Admissions officers will want to see that there is more to you than your SAT scores and GPA. Therefore, it is important for you to find a way to differentiate yourself from the other qualified applicants. You can demonstrate that you are not just another pretty transcript by showing a completely different side of yourself through the nonacademic experiences, interests, and values that make you the person you are.
The key here is to get your reader to know and like you. Focus on what your experiences mean to you and how you have grown. Tie in relevant aspects of your personal or family life—without unloading embarrassing or intimate details on your reader. Show your strengths in new ways without restating the obvious. If you can demonstrate unusual maturity, sensitivity, and direction in your essay, you will be ahead of the game.
Whether you apply to one or several colleges, the odds are quite high that you will be asked to discuss your strengths and weaknesses. Think of all different kinds of strengths. If you are good at math, consider discussing your keen analytical abilities. However, do not simply limit yourself to your technical ability. Show how you are also good at helping others understand math by tutoring your friends or leading group projects. Outside of school, think about your extracurricular activities. Write about your excellent writing skills by relating an anecdote about a front-page story you wrote for the school newspaper. Think about personal qualities, too. Most of all, do not be modest, since you are using the essay to sell yourself to people who have never met you.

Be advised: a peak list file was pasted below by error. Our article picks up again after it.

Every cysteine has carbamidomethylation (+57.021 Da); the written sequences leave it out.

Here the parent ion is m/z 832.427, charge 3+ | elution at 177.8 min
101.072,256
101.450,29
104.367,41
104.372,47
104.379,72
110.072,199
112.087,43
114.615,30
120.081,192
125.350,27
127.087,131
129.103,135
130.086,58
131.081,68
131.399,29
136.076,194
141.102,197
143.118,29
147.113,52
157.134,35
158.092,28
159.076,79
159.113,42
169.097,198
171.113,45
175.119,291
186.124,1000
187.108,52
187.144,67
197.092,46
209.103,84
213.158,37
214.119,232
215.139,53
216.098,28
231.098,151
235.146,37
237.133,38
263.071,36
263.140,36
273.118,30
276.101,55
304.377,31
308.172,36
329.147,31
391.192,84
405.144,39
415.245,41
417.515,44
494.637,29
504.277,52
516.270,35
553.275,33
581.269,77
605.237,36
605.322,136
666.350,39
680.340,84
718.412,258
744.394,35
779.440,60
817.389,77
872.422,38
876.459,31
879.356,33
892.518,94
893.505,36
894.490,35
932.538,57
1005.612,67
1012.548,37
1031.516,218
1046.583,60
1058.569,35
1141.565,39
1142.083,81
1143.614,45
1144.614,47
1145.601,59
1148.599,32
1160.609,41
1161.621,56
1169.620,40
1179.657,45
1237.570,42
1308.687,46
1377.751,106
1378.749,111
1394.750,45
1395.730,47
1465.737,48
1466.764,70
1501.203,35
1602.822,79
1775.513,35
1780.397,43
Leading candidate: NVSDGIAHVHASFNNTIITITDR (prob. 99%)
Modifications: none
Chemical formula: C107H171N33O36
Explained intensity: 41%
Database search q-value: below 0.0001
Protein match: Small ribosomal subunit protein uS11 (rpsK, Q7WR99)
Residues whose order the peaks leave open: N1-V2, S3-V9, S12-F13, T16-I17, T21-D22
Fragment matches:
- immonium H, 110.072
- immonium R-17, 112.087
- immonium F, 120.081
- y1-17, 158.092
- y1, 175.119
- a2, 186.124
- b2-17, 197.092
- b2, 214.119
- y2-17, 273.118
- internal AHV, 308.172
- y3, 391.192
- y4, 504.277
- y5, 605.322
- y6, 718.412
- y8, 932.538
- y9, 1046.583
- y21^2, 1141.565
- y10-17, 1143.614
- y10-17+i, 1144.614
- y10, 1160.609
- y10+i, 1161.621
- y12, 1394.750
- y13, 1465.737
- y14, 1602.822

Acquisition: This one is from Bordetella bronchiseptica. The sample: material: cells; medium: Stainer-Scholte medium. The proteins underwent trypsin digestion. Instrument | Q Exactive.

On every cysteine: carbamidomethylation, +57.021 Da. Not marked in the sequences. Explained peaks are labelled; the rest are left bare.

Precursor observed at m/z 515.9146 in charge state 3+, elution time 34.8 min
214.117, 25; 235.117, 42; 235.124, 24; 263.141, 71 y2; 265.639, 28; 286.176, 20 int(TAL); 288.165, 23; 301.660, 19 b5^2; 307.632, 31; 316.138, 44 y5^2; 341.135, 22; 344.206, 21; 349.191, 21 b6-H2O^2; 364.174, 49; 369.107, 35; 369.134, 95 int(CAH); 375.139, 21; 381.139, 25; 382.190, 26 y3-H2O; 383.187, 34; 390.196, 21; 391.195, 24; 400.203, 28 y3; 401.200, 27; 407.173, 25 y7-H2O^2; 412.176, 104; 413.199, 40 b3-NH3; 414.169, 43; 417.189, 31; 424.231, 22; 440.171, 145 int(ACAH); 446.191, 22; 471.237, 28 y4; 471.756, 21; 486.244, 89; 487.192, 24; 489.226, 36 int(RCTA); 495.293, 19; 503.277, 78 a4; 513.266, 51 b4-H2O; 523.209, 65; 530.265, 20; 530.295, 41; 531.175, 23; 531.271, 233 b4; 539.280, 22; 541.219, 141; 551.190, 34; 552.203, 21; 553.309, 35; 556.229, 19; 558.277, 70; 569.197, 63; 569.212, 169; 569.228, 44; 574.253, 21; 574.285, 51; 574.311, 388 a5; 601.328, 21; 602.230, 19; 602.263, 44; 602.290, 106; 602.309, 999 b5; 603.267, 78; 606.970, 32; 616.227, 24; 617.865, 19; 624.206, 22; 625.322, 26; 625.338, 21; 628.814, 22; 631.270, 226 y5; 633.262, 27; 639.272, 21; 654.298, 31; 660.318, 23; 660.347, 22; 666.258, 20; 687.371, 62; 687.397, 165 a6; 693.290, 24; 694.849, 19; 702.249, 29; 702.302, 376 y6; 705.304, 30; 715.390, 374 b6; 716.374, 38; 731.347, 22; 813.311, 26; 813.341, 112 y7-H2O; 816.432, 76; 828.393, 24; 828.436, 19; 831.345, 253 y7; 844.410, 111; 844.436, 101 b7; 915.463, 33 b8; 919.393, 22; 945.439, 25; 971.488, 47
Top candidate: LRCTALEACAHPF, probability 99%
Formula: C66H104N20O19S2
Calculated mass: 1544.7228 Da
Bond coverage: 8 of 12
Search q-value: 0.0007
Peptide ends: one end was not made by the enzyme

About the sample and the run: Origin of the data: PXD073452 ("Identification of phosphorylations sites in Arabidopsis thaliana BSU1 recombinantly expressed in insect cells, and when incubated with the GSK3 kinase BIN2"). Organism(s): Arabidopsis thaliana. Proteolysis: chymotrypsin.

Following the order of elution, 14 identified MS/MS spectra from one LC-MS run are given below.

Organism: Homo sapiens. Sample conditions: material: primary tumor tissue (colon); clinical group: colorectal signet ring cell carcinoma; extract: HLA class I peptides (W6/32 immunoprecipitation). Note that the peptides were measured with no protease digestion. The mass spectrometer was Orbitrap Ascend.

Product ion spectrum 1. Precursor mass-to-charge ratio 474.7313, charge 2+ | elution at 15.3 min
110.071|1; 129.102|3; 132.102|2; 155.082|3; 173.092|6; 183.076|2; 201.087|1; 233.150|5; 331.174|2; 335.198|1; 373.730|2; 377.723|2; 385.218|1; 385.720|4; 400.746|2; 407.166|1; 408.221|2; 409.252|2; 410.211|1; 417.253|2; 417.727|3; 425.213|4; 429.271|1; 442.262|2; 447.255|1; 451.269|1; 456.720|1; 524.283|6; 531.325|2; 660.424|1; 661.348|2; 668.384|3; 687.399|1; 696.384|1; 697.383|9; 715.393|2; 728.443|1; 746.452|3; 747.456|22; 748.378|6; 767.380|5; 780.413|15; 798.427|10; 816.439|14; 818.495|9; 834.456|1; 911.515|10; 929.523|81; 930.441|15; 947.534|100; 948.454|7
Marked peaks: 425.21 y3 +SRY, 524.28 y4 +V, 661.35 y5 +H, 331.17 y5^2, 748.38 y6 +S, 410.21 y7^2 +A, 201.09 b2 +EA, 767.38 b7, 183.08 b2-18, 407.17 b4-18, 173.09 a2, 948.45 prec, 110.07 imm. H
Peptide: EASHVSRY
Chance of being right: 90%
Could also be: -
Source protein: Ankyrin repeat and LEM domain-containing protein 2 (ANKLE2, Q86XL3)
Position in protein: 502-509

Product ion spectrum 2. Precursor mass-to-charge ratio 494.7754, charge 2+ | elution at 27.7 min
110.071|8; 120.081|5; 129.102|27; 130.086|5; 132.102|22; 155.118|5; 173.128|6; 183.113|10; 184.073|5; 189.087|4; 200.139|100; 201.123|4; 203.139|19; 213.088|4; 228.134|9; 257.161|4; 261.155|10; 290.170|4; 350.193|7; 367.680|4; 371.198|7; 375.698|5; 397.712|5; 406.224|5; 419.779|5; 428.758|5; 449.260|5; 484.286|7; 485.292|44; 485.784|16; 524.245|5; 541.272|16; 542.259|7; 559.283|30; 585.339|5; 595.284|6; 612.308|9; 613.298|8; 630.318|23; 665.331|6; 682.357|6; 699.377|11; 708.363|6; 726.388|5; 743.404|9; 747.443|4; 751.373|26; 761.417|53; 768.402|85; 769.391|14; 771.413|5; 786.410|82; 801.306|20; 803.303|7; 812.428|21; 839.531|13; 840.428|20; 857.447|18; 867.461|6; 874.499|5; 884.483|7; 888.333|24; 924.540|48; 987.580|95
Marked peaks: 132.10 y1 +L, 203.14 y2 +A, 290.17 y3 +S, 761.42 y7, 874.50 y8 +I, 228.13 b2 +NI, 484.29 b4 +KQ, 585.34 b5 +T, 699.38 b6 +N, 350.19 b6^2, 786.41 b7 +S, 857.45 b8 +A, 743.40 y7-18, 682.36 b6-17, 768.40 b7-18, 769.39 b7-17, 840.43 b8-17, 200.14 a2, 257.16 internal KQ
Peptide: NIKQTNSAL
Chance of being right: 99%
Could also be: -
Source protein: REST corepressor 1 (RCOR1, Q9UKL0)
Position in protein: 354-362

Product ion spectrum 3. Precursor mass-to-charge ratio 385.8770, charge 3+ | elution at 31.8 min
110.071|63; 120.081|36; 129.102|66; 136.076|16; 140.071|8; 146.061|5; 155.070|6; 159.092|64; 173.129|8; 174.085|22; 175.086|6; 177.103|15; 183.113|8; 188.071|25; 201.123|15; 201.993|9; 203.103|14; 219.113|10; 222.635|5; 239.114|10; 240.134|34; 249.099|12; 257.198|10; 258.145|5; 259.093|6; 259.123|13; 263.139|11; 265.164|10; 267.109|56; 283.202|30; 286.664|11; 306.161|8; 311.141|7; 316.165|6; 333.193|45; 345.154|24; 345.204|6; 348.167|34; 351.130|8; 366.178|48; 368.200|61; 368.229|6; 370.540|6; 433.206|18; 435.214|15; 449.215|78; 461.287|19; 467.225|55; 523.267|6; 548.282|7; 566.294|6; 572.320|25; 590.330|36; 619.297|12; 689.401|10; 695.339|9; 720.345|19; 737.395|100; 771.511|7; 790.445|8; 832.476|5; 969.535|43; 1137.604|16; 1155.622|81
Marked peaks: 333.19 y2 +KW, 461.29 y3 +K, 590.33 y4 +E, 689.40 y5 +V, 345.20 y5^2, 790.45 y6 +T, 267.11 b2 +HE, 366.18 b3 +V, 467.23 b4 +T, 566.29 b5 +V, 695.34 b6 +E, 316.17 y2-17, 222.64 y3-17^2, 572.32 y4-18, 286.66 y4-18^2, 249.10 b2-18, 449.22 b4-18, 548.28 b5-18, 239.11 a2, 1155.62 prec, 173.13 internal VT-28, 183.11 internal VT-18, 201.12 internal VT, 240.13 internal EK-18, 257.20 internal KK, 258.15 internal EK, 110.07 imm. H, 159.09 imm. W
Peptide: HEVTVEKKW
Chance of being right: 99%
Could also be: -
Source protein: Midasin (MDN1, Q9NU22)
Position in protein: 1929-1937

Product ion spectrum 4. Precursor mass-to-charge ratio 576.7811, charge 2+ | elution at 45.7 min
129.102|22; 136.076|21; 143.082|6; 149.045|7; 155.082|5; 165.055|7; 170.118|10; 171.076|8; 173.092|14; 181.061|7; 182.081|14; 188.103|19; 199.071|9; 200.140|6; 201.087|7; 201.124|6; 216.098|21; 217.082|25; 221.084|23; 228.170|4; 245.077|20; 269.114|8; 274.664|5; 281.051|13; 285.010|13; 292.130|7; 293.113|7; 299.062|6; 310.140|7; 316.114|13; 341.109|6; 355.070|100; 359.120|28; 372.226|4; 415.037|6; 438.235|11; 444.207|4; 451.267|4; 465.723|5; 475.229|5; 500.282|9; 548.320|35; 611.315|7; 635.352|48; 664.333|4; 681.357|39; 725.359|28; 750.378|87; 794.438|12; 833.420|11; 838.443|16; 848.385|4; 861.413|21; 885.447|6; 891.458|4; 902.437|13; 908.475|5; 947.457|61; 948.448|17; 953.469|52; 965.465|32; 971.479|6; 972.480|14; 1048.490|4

Now for the hard part. When an essay prompt asks about your weaknesses, admissions officers want you to be candid and honest. However, remember that you are trying to be positive. Therefore, any time you write about a weakness, you should be able to state what you are doing about it. Do not make excuses for a weakness. Instead, tell the reader about what you are doing to fix it.
Before you choose to draw attention to a special interest or talent, be sure the school wants what you have to offer. Your finesse with a lacrosse stick will buy you nothing if you are applying to a college with no lacrosse team. Similarly, a college may have an orchestra but no need for cellists this year.
When you write about your talent, show your strengths without restating the obvious. Instead of rehashing the facts about the special lessons you take or the awards you have won, give the reader insight into your passion. For example, you can discuss: